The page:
I keep them with my other objects from my past, my memory drawer. I don’t like to call them souvenirs, which suggests the gaudy, the mass-produced, the unearned. For a long time, they lived in a plastic bag, their rusting pins poking through, making searching through the drawer a small but persistent risk. Looking for my mother’s cocktail napkin, or the dollhouse furniture my father made, I would always be poked by one or more of a set of political buttons bought or exchanged at a series of protests from about 1975 to 1984, from the year I started college to the year I got my PhD.
I have sometimes taken them out to look at or to show my children or my students. One day I brought them to a class on the 1960s even though, of course, they date from a later decade, as the slogans on them make clear. “ERA: No Time Limit on Equality.” “No More Harrisburgs,” ‘Support Nicaraguan Reconstruction.” “Don’t Sleep with J.P. Stevens.” The cleverer they were, the more opaque to my current audience. I had to explain that “No More Harrisburgs,” and the related “We All Live in Harrisburg” reference the nuclear explosion at Three Mile Island—my children in particular were puzzled because their father’s family does, indeed, live in Harrisburg and when they were little I think they sometimes wished they could too. “Don’t Sleep with J.P. Stevens” recalls a boycott of the textile company for their anti-union practices; I remember that we all checked our sheets to see if we were breaking the boycott. In most cases, a cause was represented by one or two buttons. Obviously, my self-archiving involved some sort of editing—I have no idea what I threw away or more likely lost. I am surprised that I have so few explicitly feminist buttons in the collection, since I went to so many feminist protests in those years.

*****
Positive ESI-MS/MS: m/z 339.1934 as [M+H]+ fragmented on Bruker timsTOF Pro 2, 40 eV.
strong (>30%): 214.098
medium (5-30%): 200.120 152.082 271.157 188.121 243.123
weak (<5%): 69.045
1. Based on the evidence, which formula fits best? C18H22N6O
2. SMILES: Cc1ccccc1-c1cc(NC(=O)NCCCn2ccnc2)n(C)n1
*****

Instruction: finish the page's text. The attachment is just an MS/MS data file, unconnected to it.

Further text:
One cause, however, involves three identical small buttons, obviously handmade. Little orange circles, with black lettering, sometimes a tad off-center. “PRINCETON DIVEST” they say, in all caps. These buttons are for me an instant conduit to the past, to the last two years of college, when every day, rain or shine, a group of 10-200 students met to protest Princeton’s holdings in South Africa. Although the verb, I think, was “protest,” the noun was “demo”– as in “are you going to the demo today?” or “meet you at the demo.” The daily demo was so much part of our lives, I remember some people came with books to do class reading. In my memory, I went to the demo every single day for two years. This surely cannot be possible—sometimes, I assume, I had an appointment with a professor, a bad cold, was too lazy to go? But my memory places me relentlessly in a short or long line of protesters, circling in front of the administration building, or sometimes another location.